Legal Aid Terms and Conditions
What is Legal Aid?
Legal Aid is an essential part of our legal system supporting access to justice. It is a government service which provides legal services for people who cannot afford them.
Where Legal Aid is granted payment of legal fees is made directly to Kaimai Law Bethlehem as your approved legal aid lawyer.
If you have made an appointment to see us regarding Legal Aid please provide your proof of income and government issued photo ID (Passport, drivers licence) at your first appointment.
If you qualify for Legal Aid you will be informed by the Legal Services Agency of the fee that has been approved for our services and any contribution or other obligations you may have. If you apply and your application for Legal Aid is declined, Kaimai Law Bethlehem will seek payment of its reasonable fees at the author’s usual hourly rate, plus GST and disbursements, from you directly.
Legal Aid User Charge
A user charge fee of $50.00 (including GST) has been introduced for some family and civil legal aid cases. This is the only payment that we receive directly from you.
The user charge fee has been introduced to encourage people to resolve disputes out of court where appropriate.
There are some matters that don't require a user charge please click here for more information.
At present we are able to offer legal aid in the following areas:
Family Legal Aid
Family Legal Advice Service - for more information regarding the changes to day-to-day care and contact and guardianship matters please click here. Before asking the Family Court to help you agree about caring for your children, (by asking for a Parenting Order or the court to vary/change a Parenting Order you may need to have taken part in Parenting Through Separation.
The programme is run by the Ministry of Justice.
Will I have to repay any of the Legal Aid
The Ministry of Justice may put conditions on a grant of legal aid.
These may include:
Legal Aid does not have to be repaid for the costs associated for applying for a Protection Order.
Can a grant of Legal Aid be withdrawn?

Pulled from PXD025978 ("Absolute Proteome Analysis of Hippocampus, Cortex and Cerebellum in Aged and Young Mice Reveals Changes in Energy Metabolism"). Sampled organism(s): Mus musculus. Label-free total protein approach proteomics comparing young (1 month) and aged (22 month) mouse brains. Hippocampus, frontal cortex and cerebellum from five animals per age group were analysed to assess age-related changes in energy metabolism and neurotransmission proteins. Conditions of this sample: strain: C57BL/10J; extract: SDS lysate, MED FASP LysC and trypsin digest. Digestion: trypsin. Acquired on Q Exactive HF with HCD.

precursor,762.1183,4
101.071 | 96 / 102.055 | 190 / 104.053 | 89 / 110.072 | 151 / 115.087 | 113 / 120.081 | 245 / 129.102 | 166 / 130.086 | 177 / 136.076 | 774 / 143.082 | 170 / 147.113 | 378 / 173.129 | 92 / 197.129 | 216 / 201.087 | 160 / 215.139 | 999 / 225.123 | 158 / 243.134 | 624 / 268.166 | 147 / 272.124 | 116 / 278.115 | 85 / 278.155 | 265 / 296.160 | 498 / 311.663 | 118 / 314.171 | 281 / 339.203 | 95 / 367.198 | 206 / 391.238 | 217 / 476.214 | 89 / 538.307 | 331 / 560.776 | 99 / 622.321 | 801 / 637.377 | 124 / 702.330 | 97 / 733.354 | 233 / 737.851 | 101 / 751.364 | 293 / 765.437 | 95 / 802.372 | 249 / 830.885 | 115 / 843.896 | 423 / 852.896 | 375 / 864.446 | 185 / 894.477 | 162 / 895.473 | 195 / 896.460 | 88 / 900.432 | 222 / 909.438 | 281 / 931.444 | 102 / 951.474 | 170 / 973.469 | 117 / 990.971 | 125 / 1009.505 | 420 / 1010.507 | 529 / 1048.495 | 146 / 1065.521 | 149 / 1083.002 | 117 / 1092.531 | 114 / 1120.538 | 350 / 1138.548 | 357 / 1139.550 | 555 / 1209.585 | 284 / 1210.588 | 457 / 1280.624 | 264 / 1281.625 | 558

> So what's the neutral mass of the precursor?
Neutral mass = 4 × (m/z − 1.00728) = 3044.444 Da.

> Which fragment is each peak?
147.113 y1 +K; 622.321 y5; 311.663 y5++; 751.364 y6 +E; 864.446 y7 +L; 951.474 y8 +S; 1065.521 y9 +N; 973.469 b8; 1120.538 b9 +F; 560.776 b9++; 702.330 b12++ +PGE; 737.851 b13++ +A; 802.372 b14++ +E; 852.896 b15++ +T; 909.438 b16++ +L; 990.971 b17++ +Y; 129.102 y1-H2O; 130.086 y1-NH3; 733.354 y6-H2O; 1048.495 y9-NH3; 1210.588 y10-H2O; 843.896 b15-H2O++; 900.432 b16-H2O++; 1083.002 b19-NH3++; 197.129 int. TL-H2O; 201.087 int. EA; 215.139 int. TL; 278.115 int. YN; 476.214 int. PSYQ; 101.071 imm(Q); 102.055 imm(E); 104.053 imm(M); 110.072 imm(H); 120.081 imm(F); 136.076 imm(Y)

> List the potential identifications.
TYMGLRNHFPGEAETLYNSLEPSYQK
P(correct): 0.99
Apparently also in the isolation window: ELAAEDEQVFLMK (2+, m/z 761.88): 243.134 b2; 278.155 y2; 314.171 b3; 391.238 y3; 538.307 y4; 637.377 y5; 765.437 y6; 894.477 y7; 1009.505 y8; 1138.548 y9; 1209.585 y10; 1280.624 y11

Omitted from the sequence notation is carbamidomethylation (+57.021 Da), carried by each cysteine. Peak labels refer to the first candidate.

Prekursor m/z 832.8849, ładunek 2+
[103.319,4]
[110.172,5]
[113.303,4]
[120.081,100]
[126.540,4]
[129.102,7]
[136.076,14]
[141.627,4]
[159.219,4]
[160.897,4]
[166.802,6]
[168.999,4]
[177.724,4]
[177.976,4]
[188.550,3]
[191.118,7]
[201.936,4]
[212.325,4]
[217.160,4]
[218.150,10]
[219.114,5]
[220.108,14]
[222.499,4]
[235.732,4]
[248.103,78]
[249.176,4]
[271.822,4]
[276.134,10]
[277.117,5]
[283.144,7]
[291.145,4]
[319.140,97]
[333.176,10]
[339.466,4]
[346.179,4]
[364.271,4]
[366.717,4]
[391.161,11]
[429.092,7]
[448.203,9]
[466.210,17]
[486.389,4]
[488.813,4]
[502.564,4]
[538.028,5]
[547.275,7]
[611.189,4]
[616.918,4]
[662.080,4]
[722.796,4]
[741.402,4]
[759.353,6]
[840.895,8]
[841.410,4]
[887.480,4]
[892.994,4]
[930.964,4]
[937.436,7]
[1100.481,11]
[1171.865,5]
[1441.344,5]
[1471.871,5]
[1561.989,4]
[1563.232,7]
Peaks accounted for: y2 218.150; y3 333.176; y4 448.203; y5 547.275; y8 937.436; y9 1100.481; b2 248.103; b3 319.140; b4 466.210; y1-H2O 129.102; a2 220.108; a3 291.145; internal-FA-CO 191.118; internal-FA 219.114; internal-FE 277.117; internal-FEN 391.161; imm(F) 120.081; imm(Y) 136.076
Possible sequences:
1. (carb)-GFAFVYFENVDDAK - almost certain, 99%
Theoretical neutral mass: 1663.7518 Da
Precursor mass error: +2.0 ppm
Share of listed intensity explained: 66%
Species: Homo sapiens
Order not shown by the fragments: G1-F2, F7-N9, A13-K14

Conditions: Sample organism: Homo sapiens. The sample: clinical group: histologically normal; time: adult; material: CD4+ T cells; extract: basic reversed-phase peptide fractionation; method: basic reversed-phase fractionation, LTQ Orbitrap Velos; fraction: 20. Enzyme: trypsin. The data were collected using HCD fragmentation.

Legal Aid may be withdrawn in certain circumstances like your financial circumstances change, but also if conditions of the legal aid are not met. It is up to the recipient of Legal Aid to keep Legal Aid updated as to their personal and financial circumstances.
Can I get Legal Aid?
The Ministry of Justice decides who gets Legal Aid based on the clients financial circumstances and the merits of their case. There are different financial thresholds for legal aid, depending on your circumstances.
Please contact our office or see the Ministry of Justice web site for more details.
Fees for Family Court Services (as at 1 July 2012)
Court fees apply when making an application to the court and for hearing time. Additionally parties to Care of Children matters are obliged to contribute to the costs of Lawyer for Child/ren. Where a party is Legally Aided they can apply to waive these fees.
All fees must be pre-paid. If you cannot afford one of these fees you can apply to the court to cancel (waive) the fee. For more information please click here.
Fees (All fees include GST)
Application for a Parenting Order $220.00
Application to change or cancel a parenting order $220.00
Application relating to relationship property $700.00
Hearing fees (only apply to relationship property matters) $906.00 (per half day)
Application to dissolve a marriage or civil union (divorce) $211.50
Applications for waiver, refund and/or postponement of a court fee should be made on the relevant approved application form.
Where the applicant is an individual who has been granted legal aid, is waiting on a decision in respect of an application for legal aid, is in receipt of a benefit or has previously been granted a fee waiver in respect of the same proceedings see the Ministry of Justice Applying for help to pay Court Fees page.
Financial eligibility for Legal Aid
Please see the Ministry of Justice website Eligibility for Legal Aid Funding
Legal Aid Application Forms are available from the Ministry of Justice Web site
For more information see the Ministry of Justice web site:
For further information please contact Gemma Keystone.